The number of newcomers to the United States — both legal and illegal — continues to rise with each passing year. As the population grows, local and state jurisdictions permit the expansion of roadways, retail space, and residential areas. While that might be good for the economy, what if there are endangered species that are being “taken” at the same time? In fact, there are.
Human Population Growth Drives Species to Extinction
Whether or not the ESA and the immigration laws that opened the border are good ideas are irrelevant to my point; both are “the law,” and in a republic that’s based, in part, on the rule of law, both must be enforced. Yet it’s a demonstrable fact that species are being driven to the brink (and beyond) because of immigration laws and policy.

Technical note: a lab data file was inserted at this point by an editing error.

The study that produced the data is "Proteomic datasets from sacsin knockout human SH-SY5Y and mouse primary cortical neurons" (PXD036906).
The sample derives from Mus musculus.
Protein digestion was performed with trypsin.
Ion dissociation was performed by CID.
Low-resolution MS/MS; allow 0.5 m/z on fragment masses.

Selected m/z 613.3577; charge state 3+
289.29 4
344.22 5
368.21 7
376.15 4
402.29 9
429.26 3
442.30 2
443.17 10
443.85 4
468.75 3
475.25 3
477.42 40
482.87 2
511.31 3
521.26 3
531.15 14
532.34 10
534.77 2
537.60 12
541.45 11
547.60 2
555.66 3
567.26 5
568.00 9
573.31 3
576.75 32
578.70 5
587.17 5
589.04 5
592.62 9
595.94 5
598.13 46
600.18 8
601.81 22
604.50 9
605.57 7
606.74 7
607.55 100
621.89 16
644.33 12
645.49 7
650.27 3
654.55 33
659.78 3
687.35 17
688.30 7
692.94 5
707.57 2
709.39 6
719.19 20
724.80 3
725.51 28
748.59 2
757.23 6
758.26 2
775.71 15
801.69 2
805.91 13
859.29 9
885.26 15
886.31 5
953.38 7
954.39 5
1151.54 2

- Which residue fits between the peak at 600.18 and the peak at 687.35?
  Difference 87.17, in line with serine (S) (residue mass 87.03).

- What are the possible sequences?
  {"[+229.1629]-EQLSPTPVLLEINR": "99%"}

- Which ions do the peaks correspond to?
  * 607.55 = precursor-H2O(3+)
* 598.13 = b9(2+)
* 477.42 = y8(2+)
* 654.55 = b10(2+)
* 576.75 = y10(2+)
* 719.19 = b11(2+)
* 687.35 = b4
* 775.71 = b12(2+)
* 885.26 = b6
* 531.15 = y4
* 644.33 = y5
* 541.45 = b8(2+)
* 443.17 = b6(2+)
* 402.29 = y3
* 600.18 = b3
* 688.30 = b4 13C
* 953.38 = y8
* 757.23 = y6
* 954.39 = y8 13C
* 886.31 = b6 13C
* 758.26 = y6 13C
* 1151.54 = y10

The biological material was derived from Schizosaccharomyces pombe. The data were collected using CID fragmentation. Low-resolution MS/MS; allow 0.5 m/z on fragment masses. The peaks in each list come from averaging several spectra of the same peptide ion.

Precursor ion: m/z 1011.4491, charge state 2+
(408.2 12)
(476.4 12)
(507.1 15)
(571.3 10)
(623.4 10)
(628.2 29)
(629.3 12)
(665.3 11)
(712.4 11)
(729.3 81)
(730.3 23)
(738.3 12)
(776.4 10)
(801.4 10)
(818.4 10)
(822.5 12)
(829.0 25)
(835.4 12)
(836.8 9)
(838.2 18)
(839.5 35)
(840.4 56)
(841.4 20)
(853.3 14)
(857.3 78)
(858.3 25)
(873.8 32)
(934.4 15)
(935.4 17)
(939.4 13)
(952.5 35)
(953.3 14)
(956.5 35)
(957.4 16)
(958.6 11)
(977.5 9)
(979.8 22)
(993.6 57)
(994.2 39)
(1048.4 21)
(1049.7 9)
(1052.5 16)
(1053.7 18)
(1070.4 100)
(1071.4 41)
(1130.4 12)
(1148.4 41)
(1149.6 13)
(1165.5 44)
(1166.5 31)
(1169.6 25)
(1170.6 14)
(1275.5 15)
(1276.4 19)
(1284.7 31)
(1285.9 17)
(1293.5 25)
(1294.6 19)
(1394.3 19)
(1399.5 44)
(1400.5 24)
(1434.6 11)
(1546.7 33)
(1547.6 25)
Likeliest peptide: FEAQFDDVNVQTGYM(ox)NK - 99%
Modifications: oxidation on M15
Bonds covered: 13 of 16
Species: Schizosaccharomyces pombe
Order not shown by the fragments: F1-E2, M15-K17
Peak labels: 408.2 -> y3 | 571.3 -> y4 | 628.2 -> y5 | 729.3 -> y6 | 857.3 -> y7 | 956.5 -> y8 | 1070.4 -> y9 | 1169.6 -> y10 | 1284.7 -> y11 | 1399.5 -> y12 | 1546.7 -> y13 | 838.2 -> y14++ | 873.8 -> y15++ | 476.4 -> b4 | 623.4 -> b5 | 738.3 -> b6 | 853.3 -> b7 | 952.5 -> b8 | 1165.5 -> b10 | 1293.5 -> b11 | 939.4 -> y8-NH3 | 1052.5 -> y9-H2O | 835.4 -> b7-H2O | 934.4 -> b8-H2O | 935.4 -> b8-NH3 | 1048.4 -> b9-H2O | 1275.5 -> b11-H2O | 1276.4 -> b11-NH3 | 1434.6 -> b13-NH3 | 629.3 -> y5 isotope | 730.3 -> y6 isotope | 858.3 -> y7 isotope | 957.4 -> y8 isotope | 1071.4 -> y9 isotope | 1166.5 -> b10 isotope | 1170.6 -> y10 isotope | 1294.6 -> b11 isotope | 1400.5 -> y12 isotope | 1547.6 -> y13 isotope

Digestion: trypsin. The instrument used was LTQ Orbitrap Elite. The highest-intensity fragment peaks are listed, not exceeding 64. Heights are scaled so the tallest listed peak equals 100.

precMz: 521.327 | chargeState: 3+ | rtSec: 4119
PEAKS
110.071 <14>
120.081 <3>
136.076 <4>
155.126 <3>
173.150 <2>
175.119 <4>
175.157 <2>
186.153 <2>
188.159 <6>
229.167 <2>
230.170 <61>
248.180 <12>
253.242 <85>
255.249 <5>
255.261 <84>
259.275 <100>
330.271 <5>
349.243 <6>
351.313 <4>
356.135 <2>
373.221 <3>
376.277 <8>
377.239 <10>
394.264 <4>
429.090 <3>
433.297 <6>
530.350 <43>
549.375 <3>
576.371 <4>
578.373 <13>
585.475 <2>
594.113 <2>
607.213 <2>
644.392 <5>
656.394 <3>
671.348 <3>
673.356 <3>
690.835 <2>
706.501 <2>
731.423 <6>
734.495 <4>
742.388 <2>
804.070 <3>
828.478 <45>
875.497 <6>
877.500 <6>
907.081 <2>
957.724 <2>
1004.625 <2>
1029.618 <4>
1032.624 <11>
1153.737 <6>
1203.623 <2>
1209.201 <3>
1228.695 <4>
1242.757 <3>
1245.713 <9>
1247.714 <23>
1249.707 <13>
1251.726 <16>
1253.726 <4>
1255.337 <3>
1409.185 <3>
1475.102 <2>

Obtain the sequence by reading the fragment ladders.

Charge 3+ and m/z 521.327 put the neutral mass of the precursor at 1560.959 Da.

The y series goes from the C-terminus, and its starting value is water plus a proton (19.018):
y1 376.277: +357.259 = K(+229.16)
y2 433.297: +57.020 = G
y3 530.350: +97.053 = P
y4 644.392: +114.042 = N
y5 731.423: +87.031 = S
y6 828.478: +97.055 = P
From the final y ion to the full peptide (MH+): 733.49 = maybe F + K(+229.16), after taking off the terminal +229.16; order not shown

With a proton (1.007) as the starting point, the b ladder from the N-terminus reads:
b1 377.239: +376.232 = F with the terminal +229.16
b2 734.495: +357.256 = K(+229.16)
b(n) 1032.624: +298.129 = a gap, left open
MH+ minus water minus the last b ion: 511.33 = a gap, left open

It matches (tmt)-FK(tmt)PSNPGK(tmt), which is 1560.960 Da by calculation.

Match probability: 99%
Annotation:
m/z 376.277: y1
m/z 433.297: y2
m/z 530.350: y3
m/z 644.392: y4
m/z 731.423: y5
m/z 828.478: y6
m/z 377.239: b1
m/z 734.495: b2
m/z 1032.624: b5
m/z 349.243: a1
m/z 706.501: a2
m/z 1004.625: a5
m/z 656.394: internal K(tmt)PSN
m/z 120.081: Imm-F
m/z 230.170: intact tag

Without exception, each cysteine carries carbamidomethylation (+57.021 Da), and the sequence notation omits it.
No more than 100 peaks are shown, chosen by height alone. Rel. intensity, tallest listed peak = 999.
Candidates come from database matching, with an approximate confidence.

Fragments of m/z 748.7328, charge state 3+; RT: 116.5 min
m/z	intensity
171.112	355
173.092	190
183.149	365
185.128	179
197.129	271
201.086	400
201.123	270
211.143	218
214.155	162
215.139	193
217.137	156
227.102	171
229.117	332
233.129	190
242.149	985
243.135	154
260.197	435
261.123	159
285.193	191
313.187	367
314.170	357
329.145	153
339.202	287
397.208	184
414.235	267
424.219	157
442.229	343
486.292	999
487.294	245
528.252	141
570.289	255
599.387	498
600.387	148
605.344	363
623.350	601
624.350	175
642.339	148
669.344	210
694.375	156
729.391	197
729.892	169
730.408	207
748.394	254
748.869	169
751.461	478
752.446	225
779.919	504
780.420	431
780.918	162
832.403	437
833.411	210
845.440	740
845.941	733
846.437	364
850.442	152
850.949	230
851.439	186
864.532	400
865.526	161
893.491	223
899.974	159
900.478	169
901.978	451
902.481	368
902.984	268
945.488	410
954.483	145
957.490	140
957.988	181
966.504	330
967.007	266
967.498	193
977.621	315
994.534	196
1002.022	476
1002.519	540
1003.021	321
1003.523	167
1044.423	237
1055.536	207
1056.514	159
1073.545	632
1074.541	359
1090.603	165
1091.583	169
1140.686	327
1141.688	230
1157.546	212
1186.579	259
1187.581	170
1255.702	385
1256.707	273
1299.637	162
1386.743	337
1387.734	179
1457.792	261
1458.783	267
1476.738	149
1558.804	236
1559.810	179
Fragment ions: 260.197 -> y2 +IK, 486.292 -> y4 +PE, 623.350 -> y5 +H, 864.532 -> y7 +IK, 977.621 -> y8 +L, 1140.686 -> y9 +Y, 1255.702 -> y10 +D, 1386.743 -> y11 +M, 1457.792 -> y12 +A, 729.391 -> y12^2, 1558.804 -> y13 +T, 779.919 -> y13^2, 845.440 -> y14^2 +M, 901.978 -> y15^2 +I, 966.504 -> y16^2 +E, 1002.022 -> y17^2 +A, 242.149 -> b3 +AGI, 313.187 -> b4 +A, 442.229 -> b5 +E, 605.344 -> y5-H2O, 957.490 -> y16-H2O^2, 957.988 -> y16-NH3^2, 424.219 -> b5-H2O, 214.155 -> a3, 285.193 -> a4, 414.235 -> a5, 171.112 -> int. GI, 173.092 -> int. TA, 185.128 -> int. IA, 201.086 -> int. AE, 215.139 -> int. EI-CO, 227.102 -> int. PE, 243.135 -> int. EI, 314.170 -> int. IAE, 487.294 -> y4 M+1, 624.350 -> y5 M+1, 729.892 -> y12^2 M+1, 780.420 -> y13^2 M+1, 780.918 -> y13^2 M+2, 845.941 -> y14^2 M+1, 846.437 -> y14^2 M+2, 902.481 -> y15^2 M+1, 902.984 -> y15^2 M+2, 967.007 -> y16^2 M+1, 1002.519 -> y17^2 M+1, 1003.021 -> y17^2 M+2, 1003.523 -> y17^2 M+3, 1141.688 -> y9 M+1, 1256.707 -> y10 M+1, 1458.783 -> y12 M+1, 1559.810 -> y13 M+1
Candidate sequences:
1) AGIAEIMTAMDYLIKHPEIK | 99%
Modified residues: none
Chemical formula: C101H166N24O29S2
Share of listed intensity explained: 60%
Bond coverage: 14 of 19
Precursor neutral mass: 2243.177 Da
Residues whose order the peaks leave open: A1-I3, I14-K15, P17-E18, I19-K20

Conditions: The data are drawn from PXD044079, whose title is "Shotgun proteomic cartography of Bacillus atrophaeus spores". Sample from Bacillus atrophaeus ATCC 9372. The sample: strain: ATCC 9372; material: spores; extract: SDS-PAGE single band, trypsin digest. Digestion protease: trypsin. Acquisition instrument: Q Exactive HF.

The once fairly ubiquitous rusty patch bumble bee is one of many species now listed as endangered, and the linked Fish and Wildlife Service report makes it clear that in most places, the bees are well on their way to unavoidable extinction. Wildlife biologists don’t say what causes “habitat loss and degradation,” but it’s obvious.
Researchers have been tracking these bees for more than a century, and the map extracted from the linked bumble bee report showing the historical and current range of these bees makes clear how quickly they’re being driven to extinction. There are a lot of Xs showing where there used to be bees, but no more.
Meanwhile, Census Bureau maps of the same area showing human population change over time graphically demonstrate the driver of the “habitat loss and degradation” described in the FWS report: human population growth.